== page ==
Friday Finds: Letters to Apprentices

Wright - Letters to Apprentices CoverLetters to Apprentices: Frank Lloyd Wright is a publication containing selected letters from Frank Lloyd Wright to his many apprentices. Alongside the many letters is commentary from the editor of the book and the Director of Archives of The Frank Lloyd Wright Foundation and The Frank Lloyd Wright Memorial Foundation, Bruce Brooks Pfeiffer. This commentary provides context for some of the letters and information on the goings-on in Wright’s life and works at the time.  The letters themselves contribute valuable insights into Wright’s personality and work, as well as those of the Taliesin Fellows to whom the correspondence primarily concerns.

In the preface, Pfeiffer explains how the letters mostly pertain to “the Taliesin Fellowship, that group of young men and women who were his apprentices from 1932 to 1959…[and] throughout those years many hundreds of Taliesin Fellows arrived” (pg. ix).  The book seeks to capture the experiences of Taliesin Fellows, both in their work and their relationships with Wright.  As arguably the most influential and prolific architect of his time, the opportunity to work with Wright was undoubtedly one of the greatest opportunities any young architect could hope for.  The style of the Taliesin Fellowship, preparing students to be architects within only a few years and nothing like a standard curriculum, influenced training programs and apprenticeships across the country, in addition to giving the program a reputation that increased work opportunities.  Over time, “as there came an increase in architectural work, the demands required of him to answer letters…necessitated that letters to applicants and former apprentices be briefer,” so the longest and perhaps most interesting letters are near the start of the Taliesin Fellowship in 1932.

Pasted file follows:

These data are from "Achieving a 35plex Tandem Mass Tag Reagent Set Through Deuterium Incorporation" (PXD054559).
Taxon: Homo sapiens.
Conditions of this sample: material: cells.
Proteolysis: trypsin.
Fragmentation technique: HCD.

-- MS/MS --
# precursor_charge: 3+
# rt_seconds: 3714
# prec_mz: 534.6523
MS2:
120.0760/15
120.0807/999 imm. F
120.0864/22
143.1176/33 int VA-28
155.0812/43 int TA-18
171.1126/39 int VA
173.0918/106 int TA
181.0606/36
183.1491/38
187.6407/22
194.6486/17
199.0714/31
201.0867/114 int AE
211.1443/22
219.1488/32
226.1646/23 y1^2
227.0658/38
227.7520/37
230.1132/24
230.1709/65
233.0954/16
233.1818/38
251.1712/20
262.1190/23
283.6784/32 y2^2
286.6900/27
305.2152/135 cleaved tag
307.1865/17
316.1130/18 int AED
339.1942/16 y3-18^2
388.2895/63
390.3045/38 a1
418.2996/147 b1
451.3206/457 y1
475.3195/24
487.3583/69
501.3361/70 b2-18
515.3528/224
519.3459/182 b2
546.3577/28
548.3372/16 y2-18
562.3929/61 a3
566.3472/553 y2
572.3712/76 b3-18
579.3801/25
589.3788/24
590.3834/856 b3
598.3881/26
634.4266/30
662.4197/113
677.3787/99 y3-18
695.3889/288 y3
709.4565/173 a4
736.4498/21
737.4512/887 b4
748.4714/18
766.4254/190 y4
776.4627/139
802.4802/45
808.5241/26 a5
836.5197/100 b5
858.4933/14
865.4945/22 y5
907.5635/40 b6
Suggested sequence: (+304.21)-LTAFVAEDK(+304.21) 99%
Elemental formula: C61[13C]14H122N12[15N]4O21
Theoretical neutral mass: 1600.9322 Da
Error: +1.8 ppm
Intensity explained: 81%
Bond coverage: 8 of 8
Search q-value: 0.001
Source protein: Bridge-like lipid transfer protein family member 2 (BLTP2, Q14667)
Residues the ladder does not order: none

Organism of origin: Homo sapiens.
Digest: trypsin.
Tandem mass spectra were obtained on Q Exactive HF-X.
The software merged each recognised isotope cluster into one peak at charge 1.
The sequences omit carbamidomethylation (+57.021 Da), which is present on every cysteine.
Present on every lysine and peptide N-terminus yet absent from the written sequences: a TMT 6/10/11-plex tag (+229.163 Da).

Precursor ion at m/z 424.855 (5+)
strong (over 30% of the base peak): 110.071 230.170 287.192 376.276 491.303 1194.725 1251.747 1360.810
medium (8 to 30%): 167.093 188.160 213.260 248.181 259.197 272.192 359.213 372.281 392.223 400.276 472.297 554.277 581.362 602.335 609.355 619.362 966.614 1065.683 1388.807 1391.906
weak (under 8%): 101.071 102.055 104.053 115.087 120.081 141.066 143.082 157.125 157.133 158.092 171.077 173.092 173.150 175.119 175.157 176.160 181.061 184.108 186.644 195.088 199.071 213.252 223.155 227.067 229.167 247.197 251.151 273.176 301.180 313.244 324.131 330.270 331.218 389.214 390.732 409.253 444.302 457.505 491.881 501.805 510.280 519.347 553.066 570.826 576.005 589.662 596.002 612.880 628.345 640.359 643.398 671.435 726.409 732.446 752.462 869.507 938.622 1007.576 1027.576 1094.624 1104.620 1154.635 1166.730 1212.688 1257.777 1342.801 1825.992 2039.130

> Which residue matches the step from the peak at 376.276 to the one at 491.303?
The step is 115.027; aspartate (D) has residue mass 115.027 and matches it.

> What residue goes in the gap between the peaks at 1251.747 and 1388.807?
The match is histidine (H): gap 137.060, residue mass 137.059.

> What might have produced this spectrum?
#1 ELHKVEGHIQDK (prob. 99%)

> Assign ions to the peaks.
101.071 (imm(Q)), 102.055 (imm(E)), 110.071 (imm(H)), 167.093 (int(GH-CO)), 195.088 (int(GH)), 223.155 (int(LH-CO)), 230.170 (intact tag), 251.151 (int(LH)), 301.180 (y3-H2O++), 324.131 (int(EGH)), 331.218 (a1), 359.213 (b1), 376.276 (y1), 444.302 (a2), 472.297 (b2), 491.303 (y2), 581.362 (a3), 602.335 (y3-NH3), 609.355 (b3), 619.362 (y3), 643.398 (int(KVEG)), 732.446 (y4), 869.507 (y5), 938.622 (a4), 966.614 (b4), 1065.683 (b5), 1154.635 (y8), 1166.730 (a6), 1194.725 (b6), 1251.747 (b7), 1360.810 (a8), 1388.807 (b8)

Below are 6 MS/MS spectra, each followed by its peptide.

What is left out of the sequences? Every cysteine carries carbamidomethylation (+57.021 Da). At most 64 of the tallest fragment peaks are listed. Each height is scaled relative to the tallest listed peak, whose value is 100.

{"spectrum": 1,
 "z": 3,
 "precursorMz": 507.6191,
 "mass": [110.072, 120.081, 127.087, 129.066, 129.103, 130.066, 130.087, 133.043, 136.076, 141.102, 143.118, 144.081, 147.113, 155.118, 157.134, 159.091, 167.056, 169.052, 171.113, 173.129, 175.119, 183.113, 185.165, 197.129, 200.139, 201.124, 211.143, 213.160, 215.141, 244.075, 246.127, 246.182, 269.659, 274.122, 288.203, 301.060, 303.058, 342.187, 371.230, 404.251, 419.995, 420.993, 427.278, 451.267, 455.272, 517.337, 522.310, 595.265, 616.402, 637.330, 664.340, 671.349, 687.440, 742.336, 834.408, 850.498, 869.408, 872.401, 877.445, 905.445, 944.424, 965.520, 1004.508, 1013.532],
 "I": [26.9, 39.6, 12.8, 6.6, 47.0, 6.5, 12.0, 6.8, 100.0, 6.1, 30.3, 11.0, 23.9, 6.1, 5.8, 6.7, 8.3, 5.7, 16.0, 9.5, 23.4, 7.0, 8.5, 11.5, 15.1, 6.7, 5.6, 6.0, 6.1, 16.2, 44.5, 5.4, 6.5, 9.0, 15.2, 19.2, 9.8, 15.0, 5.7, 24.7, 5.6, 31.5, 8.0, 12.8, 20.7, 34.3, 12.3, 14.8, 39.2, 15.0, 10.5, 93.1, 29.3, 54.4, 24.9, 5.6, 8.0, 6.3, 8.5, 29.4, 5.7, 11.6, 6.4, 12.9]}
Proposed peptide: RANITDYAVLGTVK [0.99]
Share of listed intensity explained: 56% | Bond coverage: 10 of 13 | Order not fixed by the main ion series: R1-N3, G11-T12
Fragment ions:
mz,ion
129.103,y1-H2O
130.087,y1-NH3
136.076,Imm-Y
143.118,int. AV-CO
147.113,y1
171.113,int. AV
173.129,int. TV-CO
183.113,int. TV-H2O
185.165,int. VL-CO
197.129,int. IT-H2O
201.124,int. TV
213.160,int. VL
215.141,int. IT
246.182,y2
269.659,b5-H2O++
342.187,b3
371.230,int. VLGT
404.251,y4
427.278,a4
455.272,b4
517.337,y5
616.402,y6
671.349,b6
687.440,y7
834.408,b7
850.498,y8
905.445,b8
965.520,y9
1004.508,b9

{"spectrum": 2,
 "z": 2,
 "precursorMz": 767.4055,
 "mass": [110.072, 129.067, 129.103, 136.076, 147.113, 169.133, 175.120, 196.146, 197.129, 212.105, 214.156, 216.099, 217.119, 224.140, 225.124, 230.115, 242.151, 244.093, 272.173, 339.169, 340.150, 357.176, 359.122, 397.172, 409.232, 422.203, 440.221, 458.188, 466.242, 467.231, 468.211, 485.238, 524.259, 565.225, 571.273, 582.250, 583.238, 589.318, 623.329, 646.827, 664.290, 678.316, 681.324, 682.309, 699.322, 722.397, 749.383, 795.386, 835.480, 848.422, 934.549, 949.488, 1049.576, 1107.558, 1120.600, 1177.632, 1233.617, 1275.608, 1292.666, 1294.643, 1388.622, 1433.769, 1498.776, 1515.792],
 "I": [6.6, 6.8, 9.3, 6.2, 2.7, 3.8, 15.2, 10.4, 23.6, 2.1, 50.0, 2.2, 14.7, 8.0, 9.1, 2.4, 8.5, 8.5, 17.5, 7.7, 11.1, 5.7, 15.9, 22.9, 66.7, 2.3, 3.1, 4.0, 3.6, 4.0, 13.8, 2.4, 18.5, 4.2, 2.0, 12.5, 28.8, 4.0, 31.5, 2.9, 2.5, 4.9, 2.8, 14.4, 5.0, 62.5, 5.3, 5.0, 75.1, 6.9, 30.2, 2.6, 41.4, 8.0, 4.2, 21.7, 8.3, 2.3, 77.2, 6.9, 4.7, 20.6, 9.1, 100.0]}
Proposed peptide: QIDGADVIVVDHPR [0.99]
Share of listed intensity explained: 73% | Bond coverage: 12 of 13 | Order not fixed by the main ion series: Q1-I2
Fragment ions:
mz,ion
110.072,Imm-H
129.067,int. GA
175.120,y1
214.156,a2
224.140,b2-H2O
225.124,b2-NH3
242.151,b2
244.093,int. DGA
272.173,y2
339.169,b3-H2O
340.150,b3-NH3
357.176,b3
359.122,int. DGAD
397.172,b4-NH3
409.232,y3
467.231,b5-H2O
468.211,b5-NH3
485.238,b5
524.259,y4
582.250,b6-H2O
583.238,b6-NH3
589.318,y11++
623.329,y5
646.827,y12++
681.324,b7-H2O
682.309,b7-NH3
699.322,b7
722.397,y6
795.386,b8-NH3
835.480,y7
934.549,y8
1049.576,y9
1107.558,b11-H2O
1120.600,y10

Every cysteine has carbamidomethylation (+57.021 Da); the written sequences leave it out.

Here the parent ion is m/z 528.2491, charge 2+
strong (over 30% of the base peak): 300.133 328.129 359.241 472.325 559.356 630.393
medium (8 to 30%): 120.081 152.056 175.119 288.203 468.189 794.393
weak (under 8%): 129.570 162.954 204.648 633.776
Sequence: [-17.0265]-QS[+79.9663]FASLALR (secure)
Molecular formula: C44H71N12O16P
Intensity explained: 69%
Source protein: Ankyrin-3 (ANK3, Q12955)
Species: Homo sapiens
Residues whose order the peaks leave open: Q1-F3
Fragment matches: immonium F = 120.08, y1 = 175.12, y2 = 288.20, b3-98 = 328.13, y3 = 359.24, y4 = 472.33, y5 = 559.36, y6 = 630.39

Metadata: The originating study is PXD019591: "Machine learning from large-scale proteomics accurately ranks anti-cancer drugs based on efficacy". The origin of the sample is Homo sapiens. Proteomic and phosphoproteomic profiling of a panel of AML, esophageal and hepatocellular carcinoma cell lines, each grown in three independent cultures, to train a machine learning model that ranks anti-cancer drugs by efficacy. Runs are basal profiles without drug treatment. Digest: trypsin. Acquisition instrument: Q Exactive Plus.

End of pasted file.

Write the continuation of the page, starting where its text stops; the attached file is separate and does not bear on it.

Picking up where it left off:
Interestingly, Wright made a point to note in a 1932 letter to an applicant that Taliesin “contemplates exactly 100 apprentices, about 40 girls and 60 boys,” and was intended to serve as an extension of the Taliesin studio Wright - Letters to Apprentices Pg 107(pg. 14).  The fact that Wright, as early as 1932, made a point of including women apprentices is fascinating, even somewhat radical.  Today, many still note an excess of gender discrimination in the field of architecture, as well as a dearth of female architects.  In contrast, Wright dedicated 40% of the apprenticeships to ensuring women had opportunities.  While there may have been no follow-through on this goal (Wright notes that he has decreased the number of fellows to 70 and mentions that the fellowship would likely be only 30% girls), there are letters to female apprentices throughout the collection.  It is worthwhile to note that Wright offers less praise for his female students than his male students, sometimes merely relegating them to “furnish” a project or “housebreak the owners” (pg. 96).  He also proves somewhat haughty at times, such as after a student left Taliesin, telling him, “we all make errors of judgment, if we have any judgment, and being a young fellow, you ought to acquire a collection of errors in your own name as I have in mine,” indicating that he believes the student’s abandonment of Taliesin to be a mistake he will later regret (pg. 97). Wright also showed himself through the letters to be dedicated to keeping up with his pupils, often offering them work or advice, and asking about their families and personal lives.  While Wright definitely showed a preference for his male students, he remained a loyal correspondent with many of his students whom he respected.